``He’s playing better all the time and his game is getting more refined and more mature,’’ Dallas coach Rick Carlisle said earlier in the week. ``His outside shooting is a problem, his rim attacks are a problem and he’s obviously a lob threat.’’

Added Milwaukee coach Jason Kidd: ``The three has become a very big shot in the NBA and being able to do what Gordon has done this season just shows how hard he’s worked on it.’’

Magic reserve center Marreese Speights, a veteran of 10 NBA seasons, has looked on from afar as the blossoming Gordon has attempted to showcase his skills while also helping Orlando make strides. Speights has played with several great players such as Stephen Curry, Blake Griffin, Marc Gasol, Klay Thompson, DeAndre Jordan and Zach Randolph as he’s bounced around the league the past decade. He’s seen how those players have balanced driving their teams through their skill while also making those around them better with an infectious attitude and playmaking.

``Those guys like Steph and Z-Bo (Randolph), the 15th man (on the roster) is their biggest fan and they cheer for him because when (the 15th man) comes into the game (the great player) is going to treat them like a starter,’’ Speights said. ``When you’re the main guy on the team, you’ve got to make sure everybody else is involved. You’re going to get yours, but you’ve got make sure everybody else is involved and you’ve got to give them confidence.

``That’s all the little things that you have to do and Aaron is a good leader and he tries to be a good leader,’’ Speights added. ``We say he’s still young and he is still young, but he’s in his fourth year and it’s time for him to keep getting better and being a leader. Once he gets it fully on the court and off the court, that’s when he will have taken the next step.’’

Speights, who had plenty to say during some fiery timeout pep talks on Wednesday, has become something of a sounding board for Gordon and he appreciates the sage advice doled out.

``Mo’s great, just a pro’s pro and he knows how to encourage,’’ Gordon said. ``He knows what to say to get guys going and he backs it up. Mo is great to have around. He’s a helluva veteran.’’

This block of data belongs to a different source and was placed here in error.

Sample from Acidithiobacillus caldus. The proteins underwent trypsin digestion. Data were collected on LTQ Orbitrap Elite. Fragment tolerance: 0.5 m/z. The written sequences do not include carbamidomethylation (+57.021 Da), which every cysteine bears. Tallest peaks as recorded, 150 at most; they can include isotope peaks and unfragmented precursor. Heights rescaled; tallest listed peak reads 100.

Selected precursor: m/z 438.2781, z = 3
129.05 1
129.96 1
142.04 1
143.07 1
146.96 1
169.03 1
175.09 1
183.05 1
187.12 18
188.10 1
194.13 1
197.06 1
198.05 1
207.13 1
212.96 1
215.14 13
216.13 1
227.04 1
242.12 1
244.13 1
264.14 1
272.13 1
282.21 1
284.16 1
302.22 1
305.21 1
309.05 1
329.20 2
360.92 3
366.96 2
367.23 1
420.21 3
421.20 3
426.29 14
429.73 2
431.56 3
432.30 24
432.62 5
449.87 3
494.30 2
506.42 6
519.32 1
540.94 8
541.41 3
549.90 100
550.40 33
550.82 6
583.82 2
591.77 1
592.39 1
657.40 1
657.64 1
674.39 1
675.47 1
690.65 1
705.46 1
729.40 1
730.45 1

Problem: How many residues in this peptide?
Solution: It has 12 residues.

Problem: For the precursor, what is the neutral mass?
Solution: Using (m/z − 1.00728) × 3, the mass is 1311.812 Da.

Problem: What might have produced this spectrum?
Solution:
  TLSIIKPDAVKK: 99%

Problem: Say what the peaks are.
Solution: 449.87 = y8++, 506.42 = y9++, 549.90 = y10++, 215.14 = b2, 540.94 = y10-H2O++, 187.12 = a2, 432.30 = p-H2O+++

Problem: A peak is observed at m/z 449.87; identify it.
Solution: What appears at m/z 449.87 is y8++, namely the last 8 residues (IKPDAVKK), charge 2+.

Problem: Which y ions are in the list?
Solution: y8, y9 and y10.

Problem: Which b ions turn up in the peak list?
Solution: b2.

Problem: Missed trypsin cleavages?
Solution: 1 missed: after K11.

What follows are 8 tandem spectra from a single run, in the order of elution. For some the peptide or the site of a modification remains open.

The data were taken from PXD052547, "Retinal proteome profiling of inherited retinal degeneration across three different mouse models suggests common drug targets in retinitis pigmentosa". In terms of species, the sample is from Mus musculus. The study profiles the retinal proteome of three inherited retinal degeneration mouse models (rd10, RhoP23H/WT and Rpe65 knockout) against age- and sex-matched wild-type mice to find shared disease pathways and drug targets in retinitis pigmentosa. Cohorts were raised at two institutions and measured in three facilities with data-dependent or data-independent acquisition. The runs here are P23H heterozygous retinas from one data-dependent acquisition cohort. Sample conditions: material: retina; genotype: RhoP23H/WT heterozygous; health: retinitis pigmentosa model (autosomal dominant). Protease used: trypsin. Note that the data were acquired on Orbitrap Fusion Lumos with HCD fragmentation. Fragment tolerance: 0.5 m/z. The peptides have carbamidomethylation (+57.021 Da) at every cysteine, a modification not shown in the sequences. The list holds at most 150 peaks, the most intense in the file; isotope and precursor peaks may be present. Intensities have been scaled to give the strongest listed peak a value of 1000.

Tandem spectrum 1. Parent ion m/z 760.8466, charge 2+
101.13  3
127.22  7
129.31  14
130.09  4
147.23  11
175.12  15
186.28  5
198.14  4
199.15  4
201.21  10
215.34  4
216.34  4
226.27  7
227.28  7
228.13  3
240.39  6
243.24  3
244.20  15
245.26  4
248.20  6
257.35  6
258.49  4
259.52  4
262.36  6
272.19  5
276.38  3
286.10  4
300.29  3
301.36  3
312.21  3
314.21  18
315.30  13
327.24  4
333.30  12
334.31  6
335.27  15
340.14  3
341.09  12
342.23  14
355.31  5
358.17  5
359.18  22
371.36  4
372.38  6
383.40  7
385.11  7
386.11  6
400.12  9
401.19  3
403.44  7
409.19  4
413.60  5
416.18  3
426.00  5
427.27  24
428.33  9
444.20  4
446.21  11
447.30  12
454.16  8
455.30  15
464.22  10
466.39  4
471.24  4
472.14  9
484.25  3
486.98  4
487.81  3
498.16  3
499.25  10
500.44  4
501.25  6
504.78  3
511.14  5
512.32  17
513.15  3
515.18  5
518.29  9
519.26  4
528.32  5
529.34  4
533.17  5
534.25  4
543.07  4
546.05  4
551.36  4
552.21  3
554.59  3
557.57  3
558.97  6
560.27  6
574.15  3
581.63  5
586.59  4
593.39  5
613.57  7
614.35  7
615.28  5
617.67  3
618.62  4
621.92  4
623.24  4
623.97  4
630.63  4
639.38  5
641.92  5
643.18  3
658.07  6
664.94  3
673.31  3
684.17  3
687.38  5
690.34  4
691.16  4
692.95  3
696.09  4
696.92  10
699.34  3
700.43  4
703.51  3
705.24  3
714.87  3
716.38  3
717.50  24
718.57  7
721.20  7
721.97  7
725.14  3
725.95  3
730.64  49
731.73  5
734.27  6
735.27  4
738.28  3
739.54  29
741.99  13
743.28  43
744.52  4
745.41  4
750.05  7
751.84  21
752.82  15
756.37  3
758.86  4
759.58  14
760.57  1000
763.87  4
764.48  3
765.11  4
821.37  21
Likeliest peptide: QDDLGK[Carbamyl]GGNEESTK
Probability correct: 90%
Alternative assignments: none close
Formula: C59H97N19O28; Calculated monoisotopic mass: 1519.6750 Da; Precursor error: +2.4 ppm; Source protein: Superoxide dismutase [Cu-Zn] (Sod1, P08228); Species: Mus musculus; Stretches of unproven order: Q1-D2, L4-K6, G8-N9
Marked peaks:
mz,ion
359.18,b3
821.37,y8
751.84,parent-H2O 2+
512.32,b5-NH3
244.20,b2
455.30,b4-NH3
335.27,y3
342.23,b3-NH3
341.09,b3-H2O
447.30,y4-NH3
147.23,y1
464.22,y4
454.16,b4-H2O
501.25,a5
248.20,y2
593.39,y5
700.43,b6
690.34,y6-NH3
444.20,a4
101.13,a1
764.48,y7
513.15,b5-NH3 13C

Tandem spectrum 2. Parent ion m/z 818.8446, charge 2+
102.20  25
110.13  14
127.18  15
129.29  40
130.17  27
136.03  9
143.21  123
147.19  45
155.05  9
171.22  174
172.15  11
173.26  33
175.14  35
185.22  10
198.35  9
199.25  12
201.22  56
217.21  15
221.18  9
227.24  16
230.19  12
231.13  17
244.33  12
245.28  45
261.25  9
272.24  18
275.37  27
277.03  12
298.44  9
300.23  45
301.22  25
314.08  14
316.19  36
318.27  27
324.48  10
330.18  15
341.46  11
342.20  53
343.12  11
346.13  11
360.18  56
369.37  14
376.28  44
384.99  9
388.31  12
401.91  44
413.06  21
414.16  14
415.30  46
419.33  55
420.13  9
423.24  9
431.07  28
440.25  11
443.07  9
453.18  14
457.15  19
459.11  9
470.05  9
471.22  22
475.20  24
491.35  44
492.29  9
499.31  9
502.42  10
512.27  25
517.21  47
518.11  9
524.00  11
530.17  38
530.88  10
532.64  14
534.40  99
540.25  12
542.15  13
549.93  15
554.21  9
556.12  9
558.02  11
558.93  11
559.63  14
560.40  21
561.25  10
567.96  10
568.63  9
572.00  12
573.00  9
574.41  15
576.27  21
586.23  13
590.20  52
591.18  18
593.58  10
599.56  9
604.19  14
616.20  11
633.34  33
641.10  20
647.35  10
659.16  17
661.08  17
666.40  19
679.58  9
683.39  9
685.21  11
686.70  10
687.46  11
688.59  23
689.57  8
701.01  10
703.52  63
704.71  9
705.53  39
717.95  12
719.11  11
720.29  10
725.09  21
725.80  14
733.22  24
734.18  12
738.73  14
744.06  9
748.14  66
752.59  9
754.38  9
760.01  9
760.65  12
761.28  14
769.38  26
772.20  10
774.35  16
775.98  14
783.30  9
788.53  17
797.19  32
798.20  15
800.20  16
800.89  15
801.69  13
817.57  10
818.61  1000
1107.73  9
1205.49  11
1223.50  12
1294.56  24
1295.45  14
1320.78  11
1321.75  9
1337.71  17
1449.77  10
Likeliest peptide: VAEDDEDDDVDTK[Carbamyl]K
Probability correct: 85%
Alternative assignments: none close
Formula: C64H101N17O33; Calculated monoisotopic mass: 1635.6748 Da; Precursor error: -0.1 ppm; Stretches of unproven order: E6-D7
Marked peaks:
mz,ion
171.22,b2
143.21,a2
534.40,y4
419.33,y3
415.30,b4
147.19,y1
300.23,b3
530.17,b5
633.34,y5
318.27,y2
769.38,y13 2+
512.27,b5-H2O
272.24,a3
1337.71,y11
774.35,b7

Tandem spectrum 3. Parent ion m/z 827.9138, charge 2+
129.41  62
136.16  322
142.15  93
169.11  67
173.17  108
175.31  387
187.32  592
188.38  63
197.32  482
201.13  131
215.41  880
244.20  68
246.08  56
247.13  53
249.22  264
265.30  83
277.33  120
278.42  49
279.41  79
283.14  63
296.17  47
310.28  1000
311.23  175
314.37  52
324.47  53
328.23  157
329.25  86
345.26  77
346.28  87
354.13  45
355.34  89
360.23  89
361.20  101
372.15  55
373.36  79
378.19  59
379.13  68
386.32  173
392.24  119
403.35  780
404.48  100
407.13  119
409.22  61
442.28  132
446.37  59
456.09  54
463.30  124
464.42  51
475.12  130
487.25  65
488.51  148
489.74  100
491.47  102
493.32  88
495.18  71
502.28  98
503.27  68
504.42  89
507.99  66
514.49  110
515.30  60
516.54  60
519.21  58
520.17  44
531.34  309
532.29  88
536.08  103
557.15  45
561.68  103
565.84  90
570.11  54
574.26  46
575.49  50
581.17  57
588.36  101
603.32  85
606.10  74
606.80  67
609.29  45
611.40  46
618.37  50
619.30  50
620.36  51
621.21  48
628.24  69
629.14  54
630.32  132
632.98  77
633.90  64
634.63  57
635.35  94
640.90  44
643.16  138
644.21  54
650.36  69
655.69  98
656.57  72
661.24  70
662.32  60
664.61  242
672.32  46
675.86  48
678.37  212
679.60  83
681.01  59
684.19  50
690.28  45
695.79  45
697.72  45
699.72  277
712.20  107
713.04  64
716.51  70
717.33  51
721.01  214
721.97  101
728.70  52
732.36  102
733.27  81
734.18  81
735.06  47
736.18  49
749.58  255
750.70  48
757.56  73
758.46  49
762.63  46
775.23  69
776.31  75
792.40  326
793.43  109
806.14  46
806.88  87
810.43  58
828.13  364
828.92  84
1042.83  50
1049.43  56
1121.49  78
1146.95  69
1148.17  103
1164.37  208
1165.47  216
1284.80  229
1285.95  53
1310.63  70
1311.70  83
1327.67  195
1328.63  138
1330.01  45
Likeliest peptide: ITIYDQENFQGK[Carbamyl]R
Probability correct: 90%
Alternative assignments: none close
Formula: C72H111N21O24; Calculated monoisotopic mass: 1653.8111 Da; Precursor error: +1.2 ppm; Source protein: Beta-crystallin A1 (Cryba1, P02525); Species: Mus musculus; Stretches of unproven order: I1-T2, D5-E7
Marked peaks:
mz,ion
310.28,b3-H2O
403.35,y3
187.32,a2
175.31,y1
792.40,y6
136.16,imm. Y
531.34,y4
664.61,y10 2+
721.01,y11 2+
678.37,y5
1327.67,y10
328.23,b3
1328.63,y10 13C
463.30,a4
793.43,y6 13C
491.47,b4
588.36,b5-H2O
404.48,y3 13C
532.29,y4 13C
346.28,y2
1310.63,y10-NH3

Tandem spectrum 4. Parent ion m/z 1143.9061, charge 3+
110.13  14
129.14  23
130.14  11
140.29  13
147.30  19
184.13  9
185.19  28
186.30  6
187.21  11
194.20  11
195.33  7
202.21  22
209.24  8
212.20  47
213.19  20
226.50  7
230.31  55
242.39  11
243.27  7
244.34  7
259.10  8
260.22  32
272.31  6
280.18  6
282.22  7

Gordon, who will be a restricted free agent come July 1, insisted recently that the weight of being a player the Magic are looking to to carry them isn’t too heavy of a load for him. He said it’s his insatiable will to succeed that helps him cope with Orlando’s fourth straight season of struggles. His pursuit of success – both for himself personally and for the Magic – is what keeps his mind trained on the target. Again, it’s a balancing act.

``(The losing) hurts and it’s not something that I like obviously, but I do my best to continue to focus on the present moment,’’ said Gordon, who has worked for years with sports psychologists in an attempt to better his mental game. ``Win, to me, stands for `What’s Important Now.’ What’s important now is continuing to get better so that when the opportunity presents itself I’m ready and we’re ready as a team. It’s the present that I focus on, staying ruthless and taking steps forward every day toward becoming a winning culture.

``Winners are just people who have gone through failure and have responded better than the rest,’’ Gordon added while speaking with conviction. ``Everybody has bad days, but how you respond to it is a testament to whether you are a winner or a loser. If you’re in a present state of mind, you know that winning just means, `What’s Important Now.’’’